Visualizing The Most Loved Brands, By Generation
When it comes to buying into brands, consumers are spoiled for choice, but, as Visual Capitalist’s Katie Jones notes, the vast amount of options available makes it increasingly difficult for brands to build meaningful emotional connections with them.
But for the brands that do, the payoff can be huge.
Today’s graphic pulls data from MBLM’s 2020 Brand Intimacy Report and visualizes the top 10 brands that different generations connect with the most.
Can Emotion Be Measured?
Brands that tap into consumers’ emotions can establish higher levels of trust. This in turn creates a culture of loyalty that could ensure a unique standing in the market and long-term growth.
In fact, intimate brands that have a strong emotional bond with their consumers tend to outperform top companies listed on the S&P 500 and Fortune 500 in both revenue and profit. To measure how brands emotionally connect with consumers, MBLM looked at four key factors:
Users: The existing relationship between a brand and a consumer
Emotional Connection: The degree of positive feelings the user has for a brand, and the extent to which their personal values align with the brand’s values
Archetype: The six markers that are present among intimate brands, which include fulfillment, identity, enhancement, ritual, nostalgia, and indulgence
Stage: The degree of intensity in the relationship across three phases: sharing, bonding, and fusing
Intimacy Score: Based on these four components, a score is assigned, ranging from 0-100
The total score also reveals which brands rank the highest across different age groups. While there are some commonalities across each generation, can brands be all things to all people?
The Chosen One
There are very few brands that have the luxury of retaining loyal customers from different age brackets. Amazon, however, manages to transcend age. The retail giant appears in the top five for Millennials, Gen X, and Baby Boomers—with the latter awarding the brand their #1 spot.
Every generation named “enhancement” as Amazon’s defining trait, meaning their lives have improved as a result of the relationship. The “ritual” trait also scored high, with users claiming the brand has become ingrained into their daily behavior.
Ranked: Top Brands by Generation
Gen Z and Millennials (18-34)
Sony-owned PlayStation holds the title for the most intimate brand among Millennials, climbing up from the 8th spot in 2019. Impressively, more than 50% of Millennials have an emotional connection to the brand, with men having a particularly strong affinity for it.
Having recently celebrated its 25th anniversary, the gaming brand’s success has been fueled by the increasing popularity of multiplayer and professional gaming, as well as new product innovation—with five of the ten best selling consoles owned by PlayStation.
Interestingly, when Gen Z (18-24) are singled out, Microsoft-owned Xbox ranks as #1, increasing its score to 73.5 in 2020 from 49.7 in 2018.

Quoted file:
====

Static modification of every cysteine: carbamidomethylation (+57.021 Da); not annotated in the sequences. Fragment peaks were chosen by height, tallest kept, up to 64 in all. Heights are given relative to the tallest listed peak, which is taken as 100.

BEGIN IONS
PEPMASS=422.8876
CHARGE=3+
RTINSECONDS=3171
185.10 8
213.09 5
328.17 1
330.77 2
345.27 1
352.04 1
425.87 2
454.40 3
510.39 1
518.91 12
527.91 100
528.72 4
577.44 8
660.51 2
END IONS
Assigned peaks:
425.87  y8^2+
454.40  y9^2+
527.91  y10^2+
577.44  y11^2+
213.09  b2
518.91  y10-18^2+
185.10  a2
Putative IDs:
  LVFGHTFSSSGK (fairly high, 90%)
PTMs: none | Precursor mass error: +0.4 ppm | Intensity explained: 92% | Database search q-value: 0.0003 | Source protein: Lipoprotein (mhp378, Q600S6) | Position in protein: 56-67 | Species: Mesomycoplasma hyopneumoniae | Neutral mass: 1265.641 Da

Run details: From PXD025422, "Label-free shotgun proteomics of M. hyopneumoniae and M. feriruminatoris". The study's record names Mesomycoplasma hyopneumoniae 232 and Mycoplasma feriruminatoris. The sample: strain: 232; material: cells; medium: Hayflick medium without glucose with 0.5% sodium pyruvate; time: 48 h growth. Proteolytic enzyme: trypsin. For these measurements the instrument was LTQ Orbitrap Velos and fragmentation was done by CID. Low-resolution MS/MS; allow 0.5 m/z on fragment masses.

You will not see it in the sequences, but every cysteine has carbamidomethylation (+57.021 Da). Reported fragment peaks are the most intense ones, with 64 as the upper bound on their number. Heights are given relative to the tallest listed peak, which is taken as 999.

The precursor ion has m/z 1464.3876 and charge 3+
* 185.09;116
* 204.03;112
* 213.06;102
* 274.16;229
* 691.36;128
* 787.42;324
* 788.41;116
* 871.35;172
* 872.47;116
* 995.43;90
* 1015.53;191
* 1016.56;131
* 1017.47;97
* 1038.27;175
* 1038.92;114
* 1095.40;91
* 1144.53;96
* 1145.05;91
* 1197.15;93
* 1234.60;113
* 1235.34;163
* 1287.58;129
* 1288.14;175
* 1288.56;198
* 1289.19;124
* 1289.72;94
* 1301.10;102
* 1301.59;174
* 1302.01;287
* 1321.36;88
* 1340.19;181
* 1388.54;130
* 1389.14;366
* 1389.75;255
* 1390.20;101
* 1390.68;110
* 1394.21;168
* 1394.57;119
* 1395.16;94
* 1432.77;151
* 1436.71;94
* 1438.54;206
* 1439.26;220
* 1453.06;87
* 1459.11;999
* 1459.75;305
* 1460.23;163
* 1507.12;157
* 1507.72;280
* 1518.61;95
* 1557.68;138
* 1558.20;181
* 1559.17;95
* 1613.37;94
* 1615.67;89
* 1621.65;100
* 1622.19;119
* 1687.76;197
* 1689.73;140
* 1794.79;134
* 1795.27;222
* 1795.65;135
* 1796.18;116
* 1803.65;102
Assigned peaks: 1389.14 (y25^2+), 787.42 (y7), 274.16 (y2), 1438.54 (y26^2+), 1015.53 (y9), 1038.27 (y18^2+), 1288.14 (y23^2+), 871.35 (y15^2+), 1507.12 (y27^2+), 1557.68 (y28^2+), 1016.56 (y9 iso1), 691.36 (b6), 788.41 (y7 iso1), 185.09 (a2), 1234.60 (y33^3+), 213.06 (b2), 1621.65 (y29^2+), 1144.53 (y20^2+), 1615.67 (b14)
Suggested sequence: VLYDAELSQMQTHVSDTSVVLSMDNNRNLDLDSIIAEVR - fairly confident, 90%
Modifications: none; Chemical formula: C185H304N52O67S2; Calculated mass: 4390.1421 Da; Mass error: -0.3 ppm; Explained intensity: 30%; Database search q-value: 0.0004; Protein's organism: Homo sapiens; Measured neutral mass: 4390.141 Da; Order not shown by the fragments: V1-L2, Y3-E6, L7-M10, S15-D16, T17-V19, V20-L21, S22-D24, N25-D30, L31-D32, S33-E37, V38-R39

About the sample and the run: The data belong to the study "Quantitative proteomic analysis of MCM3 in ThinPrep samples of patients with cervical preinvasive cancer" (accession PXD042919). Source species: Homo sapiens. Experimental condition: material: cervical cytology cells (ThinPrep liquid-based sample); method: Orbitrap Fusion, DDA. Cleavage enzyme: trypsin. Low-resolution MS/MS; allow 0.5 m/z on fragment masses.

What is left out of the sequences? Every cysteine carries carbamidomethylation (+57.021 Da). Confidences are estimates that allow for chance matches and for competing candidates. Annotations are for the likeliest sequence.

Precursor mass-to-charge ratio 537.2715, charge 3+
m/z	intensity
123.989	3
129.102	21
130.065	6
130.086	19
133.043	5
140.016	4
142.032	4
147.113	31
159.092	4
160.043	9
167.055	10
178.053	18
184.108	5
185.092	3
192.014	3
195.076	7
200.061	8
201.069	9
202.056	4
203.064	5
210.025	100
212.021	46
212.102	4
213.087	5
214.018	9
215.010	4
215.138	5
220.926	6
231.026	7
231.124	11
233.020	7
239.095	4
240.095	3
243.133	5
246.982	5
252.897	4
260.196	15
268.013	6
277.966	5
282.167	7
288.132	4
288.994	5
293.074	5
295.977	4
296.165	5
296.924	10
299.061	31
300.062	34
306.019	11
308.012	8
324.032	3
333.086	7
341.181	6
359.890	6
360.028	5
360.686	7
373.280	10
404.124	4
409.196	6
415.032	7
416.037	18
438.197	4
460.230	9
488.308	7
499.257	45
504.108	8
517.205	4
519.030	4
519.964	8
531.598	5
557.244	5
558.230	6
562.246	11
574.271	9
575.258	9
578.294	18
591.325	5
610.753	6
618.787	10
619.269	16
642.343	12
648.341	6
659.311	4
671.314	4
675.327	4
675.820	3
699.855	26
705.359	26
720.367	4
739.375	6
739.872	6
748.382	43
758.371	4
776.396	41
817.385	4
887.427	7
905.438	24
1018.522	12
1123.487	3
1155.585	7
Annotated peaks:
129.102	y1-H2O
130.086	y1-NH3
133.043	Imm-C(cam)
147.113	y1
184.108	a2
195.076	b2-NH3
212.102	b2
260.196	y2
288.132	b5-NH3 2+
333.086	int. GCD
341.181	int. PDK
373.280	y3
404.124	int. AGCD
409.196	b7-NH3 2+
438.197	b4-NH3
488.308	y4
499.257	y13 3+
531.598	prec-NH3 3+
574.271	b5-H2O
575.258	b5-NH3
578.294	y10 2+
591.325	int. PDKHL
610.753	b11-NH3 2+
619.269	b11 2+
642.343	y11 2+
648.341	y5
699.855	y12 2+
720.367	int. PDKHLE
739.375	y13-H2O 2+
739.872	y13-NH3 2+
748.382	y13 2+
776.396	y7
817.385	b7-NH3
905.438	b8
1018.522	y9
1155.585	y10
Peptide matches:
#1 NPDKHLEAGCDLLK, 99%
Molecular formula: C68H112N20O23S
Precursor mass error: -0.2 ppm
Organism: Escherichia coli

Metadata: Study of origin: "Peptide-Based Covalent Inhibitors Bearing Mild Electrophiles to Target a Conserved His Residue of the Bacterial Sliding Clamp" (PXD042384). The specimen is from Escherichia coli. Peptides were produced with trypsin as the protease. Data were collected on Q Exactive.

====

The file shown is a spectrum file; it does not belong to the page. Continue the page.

Gen X (35-54)
As the generational middle child, Gen X did not grow up with the same access to technology. However, their tech adoption is almost on par with Millennials, with similar adoption rates across tablet and smartphone ownership.
It is no surprise therefore, that Apple has captured the hearts of this generation, sitting proudly in first place. When the iPhone launched in 2007, this group was between 22-41 years old, so they have likely been loyal followers of the tech brand since its earlier days.
While this generation has no qualms about shopping online, 72% of them shop in brick and mortar stores and are satisfied with doing so—which may be part of the reason why retail giant Walmart joins Amazon in the top 10.
Baby Boomers (55-64)
Controlling almost 70% of disposable income in the U.S., Baby Boomers are arguably the most influential of all consumer groups.
While they feel the most emotionally connected to Amazon, it’s also true that Apple was another tech brand to win the affection of this age group.
This generation dominates almost 50% of consumer packaged goods (CPG) sales in the U.S.—which likely explains why the rest of their top brands are more traditional household names, such as Macy’s, Hershey’s, and Kellogg’s.
It is also clear from the ranking that this group values brands with nostalgic qualities, as well as the ability to provide them with moments of indulgence.
The Changing Brand Landscape
The brand and consumer relationship has shifted with the ages, but each generation’s unique value system has remained the most important piece of the puzzle.
It is worth noting that none of the Baby Boomer’s favorite brands appear in the ranking for those aged 18-24 (Gen Z). Are the preferences of younger generations signalling a cultural shift, in which we place more value on distraction rather than satisfaction?
Note: The 2020 Brand Intimacy Report covers an age range of 18-64. The way that the ranking is structured makes it difficult to reflect conventional demographic groups (e.g. Gen Z, the Silent Generation etc.)